57 LANGUAGES, ONE SCHOOL SYSTEM Nearly 1,600 Jacksonville Students Wrestle with Learning English

Article excerpt

Sakib Hadzic has an extended family scattered throughout the

eastern United States, Bosnia and Croatia.

But he has found few of his eighth-grade classmates at

Southside Middle School know much about his homeland, Bosnia, or

the war that forced his family to leave.

"Where are you from, where are you from, everybody asks that,"

he said wearily, in heavily accented English. "Many people do

not understand."

Eighteen months after he arrived at school with no ability to

speak to his American classmates, Sakib is just beginning to

cross that divide.

He is among the nearly 1,600 students in Jacksonville public

schools this year who slowly are learning the fundamentals of

the English language and American culture, and contributing to

an ethnic mix in classrooms that was virtually unknown a decade

ago.

Enrollment in the English as a Second Language program has more

than doubled in the past six years, reflecting Jacksonville's

emergence as a primary destination for immigrants fleeing

poverty, war and religious persecution.

The impact on the public schools is profound.

Students who speak a native language other than English attend

classes in two-thirds of the public schools. At San Jose

Elementary School, a feeder for Southside Middle, more than a

third of the students speak an alternate language.

At Southside Middle, where Sakib is enrolled, a second,

full-time English proficiency teacher was added this year. Her

classroom includes students from Bosnia, Croatia, Vietnam, Cuba,

Puerto Rico, Russia, Syria, Haiti and American cities with

non-English speaking populations.

About 60 percent of the students in the program were born in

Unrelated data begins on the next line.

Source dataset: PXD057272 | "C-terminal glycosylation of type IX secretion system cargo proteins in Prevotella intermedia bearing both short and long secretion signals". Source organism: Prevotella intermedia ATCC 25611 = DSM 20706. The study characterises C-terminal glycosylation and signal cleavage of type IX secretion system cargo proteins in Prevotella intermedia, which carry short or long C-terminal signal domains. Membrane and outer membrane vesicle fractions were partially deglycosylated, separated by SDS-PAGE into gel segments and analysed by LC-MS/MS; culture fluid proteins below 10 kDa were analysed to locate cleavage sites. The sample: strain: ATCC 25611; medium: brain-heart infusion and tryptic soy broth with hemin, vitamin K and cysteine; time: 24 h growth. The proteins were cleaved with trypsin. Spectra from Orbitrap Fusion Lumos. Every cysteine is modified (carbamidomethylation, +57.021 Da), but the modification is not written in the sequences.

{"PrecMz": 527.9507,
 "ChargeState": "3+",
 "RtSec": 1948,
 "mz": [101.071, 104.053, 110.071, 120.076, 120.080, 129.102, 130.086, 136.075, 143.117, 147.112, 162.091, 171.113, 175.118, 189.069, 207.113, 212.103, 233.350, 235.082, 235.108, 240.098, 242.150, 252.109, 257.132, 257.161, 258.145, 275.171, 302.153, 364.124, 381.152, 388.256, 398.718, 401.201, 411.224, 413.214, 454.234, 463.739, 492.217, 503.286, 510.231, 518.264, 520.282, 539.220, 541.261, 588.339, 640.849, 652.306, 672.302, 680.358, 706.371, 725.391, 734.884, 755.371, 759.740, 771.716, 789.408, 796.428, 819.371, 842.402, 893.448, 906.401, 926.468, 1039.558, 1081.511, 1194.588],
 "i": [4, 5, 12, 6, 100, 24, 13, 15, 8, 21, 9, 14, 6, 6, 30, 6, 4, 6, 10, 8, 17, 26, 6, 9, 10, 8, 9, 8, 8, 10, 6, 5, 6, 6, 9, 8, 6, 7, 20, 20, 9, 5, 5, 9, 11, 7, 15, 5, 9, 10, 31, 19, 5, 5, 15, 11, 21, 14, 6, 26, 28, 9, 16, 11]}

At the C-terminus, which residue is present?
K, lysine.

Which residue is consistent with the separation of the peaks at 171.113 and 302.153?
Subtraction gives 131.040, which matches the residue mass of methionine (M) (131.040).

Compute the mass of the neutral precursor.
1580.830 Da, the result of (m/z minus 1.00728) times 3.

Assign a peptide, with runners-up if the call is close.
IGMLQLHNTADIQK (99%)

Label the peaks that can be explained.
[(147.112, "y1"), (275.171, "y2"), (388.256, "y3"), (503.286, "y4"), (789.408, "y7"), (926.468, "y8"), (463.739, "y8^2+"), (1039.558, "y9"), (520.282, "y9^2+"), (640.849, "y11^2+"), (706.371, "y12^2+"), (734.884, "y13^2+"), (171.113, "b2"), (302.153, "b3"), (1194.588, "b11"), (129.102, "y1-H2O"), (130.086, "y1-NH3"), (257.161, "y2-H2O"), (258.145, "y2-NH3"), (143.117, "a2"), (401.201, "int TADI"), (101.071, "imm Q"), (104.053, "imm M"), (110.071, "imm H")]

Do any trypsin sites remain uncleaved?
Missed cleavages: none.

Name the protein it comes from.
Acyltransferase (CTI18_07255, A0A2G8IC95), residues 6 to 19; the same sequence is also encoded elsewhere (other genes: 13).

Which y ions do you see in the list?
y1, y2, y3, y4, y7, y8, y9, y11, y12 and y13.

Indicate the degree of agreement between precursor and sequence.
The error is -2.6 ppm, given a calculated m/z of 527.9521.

the United States but raised in non-English speaking families

and communities, said Margaret Shortridge, supervisor of the

English as a Second Language program.

Yearly, about a third of these students become proficient

enough to leave the program, and circulate through all their

classroom subjects with American peers.

But new enrollment is outpacing the graduations.

Spanish-speaking children continue to be the most numerous, but

in recent years Bosnian students have flowed into the schools,

particularly on the Southside.

"It follows where there is strife in the world," Shortridge

said.

Students receive instruction in English proficiency until they

can achieve the 33rd percentile on norm referenced tests. Some

may achieve that in a few years, depending on their knowledge of

English, parental support and educational history.

The children are assigned to grades based on their ages and

education, and will be held back a grade if they have a failing

average at year's end, the same standard as any child,

Shortridge said.

Because of war, some children have never attended school at

all. Others have learned different languages in refuge camps.

They typically can speak English long before they become

functionally literate.

"They give you a test. You don't know what it is," Sakib said.

"Many times, I asked for help. In Bosnia, I had B's and A's.

Now, it's where, not so good. D's."

Nevertheless, several middle school students said they are

bored by the material covered in their American classrooms, or

that their homeland schools were much more difficult.

"Everything was harder in my country," said Rim Alberre, who

came to Jacksonville with her family from Syria two years ago.

Now an eighth-grader, Rim struggled through three months of

isolation in her first year. …